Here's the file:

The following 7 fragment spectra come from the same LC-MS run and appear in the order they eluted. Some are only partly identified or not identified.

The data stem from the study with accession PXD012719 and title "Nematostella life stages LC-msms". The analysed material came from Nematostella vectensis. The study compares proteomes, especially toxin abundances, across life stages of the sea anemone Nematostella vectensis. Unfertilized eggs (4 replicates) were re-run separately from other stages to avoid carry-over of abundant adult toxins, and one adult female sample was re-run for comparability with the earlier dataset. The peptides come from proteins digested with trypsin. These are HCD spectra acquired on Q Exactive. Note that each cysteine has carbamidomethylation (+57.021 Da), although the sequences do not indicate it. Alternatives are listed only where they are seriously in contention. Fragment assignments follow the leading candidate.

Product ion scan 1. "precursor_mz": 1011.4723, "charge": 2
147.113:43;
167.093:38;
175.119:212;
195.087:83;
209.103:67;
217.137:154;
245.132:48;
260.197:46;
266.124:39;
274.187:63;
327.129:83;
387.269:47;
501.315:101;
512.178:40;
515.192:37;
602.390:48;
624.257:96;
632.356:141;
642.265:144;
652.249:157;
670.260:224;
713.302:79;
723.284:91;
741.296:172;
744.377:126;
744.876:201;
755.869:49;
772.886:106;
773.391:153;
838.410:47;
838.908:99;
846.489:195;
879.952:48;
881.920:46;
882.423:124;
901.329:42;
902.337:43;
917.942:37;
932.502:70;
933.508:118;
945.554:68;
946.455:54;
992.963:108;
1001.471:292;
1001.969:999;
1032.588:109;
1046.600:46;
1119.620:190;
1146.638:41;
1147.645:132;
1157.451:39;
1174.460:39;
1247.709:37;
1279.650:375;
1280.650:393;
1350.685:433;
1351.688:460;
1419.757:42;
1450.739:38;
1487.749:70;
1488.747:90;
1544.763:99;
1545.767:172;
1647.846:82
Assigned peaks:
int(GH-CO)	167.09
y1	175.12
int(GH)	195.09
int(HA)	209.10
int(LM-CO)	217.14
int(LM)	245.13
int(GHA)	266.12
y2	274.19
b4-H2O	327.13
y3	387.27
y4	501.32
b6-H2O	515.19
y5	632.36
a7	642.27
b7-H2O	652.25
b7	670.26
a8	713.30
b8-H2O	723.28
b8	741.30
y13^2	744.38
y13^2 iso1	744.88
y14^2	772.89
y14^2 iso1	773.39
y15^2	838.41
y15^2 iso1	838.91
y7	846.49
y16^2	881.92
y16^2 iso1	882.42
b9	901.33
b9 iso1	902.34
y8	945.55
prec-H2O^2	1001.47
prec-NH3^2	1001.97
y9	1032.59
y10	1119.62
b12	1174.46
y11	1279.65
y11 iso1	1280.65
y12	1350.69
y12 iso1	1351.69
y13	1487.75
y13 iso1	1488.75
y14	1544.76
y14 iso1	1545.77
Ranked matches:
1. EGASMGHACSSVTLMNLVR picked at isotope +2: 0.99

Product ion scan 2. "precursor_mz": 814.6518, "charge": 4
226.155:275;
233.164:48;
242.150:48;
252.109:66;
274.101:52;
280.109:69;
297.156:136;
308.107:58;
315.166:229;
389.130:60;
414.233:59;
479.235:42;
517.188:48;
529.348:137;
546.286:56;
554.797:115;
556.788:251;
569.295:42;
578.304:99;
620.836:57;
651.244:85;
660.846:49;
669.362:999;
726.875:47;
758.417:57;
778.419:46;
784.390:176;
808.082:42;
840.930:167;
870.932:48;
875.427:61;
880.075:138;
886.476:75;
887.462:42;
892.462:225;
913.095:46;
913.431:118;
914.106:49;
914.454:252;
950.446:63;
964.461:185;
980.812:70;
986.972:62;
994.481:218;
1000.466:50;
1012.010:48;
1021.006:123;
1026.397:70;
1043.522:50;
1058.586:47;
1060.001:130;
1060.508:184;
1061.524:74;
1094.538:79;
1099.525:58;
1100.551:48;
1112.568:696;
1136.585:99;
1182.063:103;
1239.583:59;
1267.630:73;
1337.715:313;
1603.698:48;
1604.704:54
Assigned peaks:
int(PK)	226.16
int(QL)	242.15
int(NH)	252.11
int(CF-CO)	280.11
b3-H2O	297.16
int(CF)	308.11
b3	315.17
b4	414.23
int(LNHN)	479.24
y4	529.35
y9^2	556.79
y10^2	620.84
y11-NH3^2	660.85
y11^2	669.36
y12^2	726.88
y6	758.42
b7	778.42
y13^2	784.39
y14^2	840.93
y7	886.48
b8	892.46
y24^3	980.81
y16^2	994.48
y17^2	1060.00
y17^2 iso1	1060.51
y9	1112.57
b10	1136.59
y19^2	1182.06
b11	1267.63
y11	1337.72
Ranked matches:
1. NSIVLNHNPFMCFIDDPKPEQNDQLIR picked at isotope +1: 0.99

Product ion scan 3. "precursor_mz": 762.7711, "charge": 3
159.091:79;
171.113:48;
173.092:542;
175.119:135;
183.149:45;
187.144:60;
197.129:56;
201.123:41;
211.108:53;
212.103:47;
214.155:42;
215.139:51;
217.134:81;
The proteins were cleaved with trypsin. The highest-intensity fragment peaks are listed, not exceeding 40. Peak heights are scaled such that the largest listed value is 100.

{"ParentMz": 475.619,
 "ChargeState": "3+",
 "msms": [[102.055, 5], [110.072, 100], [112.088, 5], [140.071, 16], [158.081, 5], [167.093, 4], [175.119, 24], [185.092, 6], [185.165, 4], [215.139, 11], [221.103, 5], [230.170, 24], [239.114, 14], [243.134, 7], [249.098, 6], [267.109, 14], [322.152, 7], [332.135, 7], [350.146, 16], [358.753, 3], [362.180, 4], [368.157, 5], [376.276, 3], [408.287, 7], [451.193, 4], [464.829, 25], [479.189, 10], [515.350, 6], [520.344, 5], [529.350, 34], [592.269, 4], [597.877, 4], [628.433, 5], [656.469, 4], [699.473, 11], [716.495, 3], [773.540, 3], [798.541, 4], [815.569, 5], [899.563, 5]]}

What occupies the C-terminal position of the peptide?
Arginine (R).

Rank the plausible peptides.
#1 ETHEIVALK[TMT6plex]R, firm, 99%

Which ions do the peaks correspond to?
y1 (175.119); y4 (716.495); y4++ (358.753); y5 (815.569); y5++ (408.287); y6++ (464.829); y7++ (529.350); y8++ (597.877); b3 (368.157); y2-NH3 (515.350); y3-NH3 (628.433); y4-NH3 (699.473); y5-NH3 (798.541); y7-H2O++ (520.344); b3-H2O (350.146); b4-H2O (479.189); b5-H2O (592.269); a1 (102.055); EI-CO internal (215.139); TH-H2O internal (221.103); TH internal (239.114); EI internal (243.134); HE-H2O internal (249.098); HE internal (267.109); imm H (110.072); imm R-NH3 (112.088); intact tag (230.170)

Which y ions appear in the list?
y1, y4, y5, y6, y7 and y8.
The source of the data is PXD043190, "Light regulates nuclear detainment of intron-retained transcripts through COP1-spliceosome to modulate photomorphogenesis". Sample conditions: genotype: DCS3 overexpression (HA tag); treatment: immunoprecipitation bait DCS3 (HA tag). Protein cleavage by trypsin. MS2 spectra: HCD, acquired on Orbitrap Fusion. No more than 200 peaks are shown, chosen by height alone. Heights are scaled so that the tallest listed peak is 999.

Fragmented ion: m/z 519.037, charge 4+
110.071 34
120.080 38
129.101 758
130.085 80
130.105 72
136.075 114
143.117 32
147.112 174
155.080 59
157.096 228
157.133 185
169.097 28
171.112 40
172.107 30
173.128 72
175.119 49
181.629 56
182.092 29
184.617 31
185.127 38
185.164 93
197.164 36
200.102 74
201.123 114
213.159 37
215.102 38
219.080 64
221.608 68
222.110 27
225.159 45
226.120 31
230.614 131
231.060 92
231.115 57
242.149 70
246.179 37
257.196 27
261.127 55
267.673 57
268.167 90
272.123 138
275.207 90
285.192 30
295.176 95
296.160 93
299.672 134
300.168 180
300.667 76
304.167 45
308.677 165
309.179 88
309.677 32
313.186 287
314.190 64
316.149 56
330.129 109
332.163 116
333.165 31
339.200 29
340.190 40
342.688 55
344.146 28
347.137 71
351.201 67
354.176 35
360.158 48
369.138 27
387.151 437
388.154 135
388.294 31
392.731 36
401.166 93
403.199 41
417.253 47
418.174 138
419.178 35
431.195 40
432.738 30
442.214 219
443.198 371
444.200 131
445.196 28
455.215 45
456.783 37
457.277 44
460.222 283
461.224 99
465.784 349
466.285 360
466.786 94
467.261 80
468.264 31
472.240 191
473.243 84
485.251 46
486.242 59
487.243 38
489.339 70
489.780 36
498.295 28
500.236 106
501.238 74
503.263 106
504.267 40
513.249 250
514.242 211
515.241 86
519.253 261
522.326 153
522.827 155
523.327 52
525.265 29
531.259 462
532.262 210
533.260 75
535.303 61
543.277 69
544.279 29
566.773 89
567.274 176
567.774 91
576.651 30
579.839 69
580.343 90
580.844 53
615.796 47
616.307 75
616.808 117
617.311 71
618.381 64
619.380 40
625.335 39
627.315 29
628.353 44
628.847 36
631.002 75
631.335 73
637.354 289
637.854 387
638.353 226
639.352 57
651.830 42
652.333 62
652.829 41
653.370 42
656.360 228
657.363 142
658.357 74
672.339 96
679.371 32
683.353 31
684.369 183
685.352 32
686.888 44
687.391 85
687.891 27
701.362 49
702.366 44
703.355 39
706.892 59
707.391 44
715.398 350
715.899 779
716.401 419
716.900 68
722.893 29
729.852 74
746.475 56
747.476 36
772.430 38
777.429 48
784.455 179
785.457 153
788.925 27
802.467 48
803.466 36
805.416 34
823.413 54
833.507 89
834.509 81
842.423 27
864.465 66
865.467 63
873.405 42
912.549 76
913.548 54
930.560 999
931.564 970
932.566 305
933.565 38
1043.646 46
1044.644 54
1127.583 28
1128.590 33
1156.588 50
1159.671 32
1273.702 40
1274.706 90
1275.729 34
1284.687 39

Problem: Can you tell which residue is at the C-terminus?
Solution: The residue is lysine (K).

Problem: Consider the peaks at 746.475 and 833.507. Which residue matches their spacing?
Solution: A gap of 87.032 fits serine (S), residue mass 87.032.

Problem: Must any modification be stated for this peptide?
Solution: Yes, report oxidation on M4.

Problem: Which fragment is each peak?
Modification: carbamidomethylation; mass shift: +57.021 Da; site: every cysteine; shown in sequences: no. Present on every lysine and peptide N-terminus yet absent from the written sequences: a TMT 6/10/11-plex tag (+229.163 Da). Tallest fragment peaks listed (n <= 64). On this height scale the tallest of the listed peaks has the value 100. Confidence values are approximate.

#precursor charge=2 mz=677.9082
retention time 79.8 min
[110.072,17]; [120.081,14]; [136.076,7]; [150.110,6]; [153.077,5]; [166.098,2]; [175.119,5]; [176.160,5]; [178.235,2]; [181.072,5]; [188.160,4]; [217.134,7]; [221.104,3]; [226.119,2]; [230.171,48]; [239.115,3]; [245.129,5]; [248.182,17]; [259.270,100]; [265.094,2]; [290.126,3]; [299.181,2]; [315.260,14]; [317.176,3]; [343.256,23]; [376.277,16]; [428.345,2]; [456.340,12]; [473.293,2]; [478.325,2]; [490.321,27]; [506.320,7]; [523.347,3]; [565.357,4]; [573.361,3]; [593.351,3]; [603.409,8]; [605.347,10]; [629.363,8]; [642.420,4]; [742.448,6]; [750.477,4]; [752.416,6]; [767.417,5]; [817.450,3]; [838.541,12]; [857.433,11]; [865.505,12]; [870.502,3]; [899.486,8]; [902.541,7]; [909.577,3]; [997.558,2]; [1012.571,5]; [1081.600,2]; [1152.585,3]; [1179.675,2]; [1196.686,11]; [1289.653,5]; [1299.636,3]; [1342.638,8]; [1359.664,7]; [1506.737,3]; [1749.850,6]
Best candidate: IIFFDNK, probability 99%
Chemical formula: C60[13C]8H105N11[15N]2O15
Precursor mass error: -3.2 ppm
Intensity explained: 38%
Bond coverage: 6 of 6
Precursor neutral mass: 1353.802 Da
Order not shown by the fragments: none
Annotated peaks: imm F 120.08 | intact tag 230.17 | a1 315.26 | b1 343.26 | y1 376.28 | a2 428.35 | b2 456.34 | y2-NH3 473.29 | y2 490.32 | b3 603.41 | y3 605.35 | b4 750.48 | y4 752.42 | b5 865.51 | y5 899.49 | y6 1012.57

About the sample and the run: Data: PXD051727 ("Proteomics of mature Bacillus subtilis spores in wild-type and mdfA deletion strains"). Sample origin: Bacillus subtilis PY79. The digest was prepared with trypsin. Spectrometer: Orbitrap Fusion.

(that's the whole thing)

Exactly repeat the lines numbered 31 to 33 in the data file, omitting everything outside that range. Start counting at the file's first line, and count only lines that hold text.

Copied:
772.886:106;
773.391:153;
838.410:47;